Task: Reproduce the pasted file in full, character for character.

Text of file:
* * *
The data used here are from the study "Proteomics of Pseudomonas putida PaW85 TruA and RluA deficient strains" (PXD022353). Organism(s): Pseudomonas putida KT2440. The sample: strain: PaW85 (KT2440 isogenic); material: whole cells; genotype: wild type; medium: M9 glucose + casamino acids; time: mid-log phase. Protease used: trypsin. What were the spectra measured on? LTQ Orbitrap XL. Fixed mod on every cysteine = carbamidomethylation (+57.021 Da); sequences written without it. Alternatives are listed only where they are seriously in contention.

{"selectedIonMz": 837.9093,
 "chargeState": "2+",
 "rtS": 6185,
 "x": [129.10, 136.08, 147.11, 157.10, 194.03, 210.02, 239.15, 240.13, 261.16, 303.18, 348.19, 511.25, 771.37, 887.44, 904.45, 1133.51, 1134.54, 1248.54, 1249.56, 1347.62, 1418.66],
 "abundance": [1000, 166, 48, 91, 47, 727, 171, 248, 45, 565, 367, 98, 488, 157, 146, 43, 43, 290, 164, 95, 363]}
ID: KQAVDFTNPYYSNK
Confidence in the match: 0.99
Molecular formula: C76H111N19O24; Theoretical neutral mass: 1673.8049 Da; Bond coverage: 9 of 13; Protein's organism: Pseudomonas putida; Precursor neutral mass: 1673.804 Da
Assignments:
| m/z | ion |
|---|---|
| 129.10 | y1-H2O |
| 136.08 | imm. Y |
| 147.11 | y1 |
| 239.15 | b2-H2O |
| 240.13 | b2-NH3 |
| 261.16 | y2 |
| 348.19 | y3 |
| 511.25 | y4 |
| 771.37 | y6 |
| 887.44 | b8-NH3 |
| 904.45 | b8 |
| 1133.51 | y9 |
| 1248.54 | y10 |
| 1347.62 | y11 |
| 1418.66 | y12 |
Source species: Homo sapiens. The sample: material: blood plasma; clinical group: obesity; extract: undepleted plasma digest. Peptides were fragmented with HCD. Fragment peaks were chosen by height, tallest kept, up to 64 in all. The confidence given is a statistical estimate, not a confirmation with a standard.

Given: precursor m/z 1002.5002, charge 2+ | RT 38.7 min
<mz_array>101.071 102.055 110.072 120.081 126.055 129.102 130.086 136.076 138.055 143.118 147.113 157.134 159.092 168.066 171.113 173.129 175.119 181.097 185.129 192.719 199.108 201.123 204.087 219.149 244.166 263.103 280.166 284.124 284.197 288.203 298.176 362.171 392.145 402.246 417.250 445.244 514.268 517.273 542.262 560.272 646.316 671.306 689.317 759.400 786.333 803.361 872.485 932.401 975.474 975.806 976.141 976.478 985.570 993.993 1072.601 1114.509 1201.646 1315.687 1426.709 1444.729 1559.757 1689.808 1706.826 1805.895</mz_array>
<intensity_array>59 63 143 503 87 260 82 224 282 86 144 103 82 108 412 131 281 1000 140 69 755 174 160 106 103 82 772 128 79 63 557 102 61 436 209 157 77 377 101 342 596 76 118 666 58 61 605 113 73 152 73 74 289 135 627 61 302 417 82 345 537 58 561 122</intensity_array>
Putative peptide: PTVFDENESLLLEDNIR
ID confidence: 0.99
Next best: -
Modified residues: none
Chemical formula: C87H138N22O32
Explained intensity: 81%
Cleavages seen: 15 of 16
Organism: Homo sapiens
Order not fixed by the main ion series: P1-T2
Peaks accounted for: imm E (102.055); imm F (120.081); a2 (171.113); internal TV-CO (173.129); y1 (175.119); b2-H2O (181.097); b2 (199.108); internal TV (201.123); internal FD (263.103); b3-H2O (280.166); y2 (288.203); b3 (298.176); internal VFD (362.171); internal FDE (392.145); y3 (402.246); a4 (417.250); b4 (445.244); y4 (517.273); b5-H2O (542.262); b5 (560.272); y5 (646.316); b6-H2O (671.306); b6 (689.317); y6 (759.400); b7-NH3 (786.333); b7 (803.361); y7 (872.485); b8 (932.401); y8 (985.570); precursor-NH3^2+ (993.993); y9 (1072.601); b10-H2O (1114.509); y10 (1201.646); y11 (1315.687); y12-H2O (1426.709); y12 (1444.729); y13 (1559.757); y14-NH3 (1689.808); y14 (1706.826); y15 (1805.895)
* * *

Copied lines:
The data used here are from the study "Proteomics of Pseudomonas putida PaW85 TruA and RluA deficient strains" (PXD022353). Organism(s): Pseudomonas putida KT2440. The sample: strain: PaW85 (KT2440 isogenic); material: whole cells; genotype: wild type; medium: M9 glucose + casamino acids; time: mid-log phase. Protease used: trypsin. What were the spectra measured on? LTQ Orbitrap XL. Fixed mod on every cysteine = carbamidomethylation (+57.021 Da); sequences written without it. Alternatives are listed only where they are seriously in contention.

{"selectedIonMz": 837.9093,
 "chargeState": "2+",
 "rtS": 6185,
 "x": [129.10, 136.08, 147.11, 157.10, 194.03, 210.02, 239.15, 240.13, 261.16, 303.18, 348.19, 511.25, 771.37, 887.44, 904.45, 1133.51, 1134.54, 1248.54, 1249.56, 1347.62, 1418.66],
 "abundance": [1000, 166, 48, 91, 47, 727, 171, 248, 45, 565, 367, 98, 488, 157, 146, 43, 43, 290, 164, 95, 363]}
ID: KQAVDFTNPYYSNK
Confidence in the match: 0.99
Molecular formula: C76H111N19O24; Theoretical neutral mass: 1673.8049 Da; Bond coverage: 9 of 13; Protein's organism: Pseudomonas putida; Precursor neutral mass: 1673.804 Da
Assignments:
| m/z | ion |
|---|---|
| 129.10 | y1-H2O |
| 136.08 | imm. Y |
| 147.11 | y1 |
| 239.15 | b2-H2O |
| 240.13 | b2-NH3 |
| 261.16 | y2 |
| 348.19 | y3 |
| 511.25 | y4 |
| 771.37 | y6 |
| 887.44 | b8-NH3 |
| 904.45 | b8 |
| 1133.51 | y9 |
| 1248.54 | y10 |
| 1347.62 | y11 |
| 1418.66 | y12 |
Source species: Homo sapiens. The sample: material: blood plasma; clinical group: obesity; extract: undepleted plasma digest. Peptides were fragmented with HCD. Fragment peaks were chosen by height, tallest kept, up to 64 in all. The confidence given is a statistical estimate, not a confirmation with a standard.

Given: precursor m/z 1002.5002, charge 2+ | RT 38.7 min
<mz_array>101.071 102.055 110.072 120.081 126.055 129.102 130.086 136.076 138.055 143.118 147.113 157.134 159.092 168.066 171.113 173.129 175.119 181.097 185.129 192.719 199.108 201.123 204.087 219.149 244.166 263.103 280.166 284.124 284.197 288.203 298.176 362.171 392.145 402.246 417.250 445.244 514.268 517.273 542.262 560.272 646.316 671.306 689.317 759.400 786.333 803.361 872.485 932.401 975.474 975.806 976.141 976.478 985.570 993.993 1072.601 1114.509 1201.646 1315.687 1426.709 1444.729 1559.757 1689.808 1706.826 1805.895</mz_array>
<intensity_array>59 63 143 503 87 260 82 224 282 86 144 103 82 108 412 131 281 1000 140 69 755 174 160 106 103 82 772 128 79 63 557 102 61 436 209 157 77 377 101 342 596 76 118 666 58 61 605 113 73 152 73 74 289 135 627 61 302 417 82 345 537 58 561 122</intensity_array>
Putative peptide: PTVFDENESLLLEDNIR
ID confidence: 0.99
Next best: -
Modified residues: none
Chemical formula: C87H138N22O32
Explained intensity: 81%
Cleavages seen: 15 of 16
Organism: Homo sapiens
Order not fixed by the main ion series: P1-T2
Peaks accounted for: imm E (102.055); imm F (120.081); a2 (171.113); internal TV-CO (173.129); y1 (175.119); b2-H2O (181.097); b2 (199.108); internal TV (201.123); internal FD (263.103); b3-H2O (280.166); y2 (288.203); b3 (298.176); internal VFD (362.171); internal FDE (392.145); y3 (402.246); a4 (417.250); b4 (445.244); y4 (517.273); b5-H2O (542.262); b5 (560.272); y5 (646.316); b6-H2O (671.306); b6 (689.317); y6 (759.400); b7-NH3 (786.333); b7 (803.361); y7 (872.485); b8 (932.401); y8 (985.570); precursor-NH3^2+ (993.993); y9 (1072.601); b10-H2O (1114.509); y10 (1201.646); y11 (1315.687); y12-H2O (1426.709); y12 (1444.729); y13 (1559.757); y14-NH3 (1689.808); y14 (1706.826); y15 (1805.895)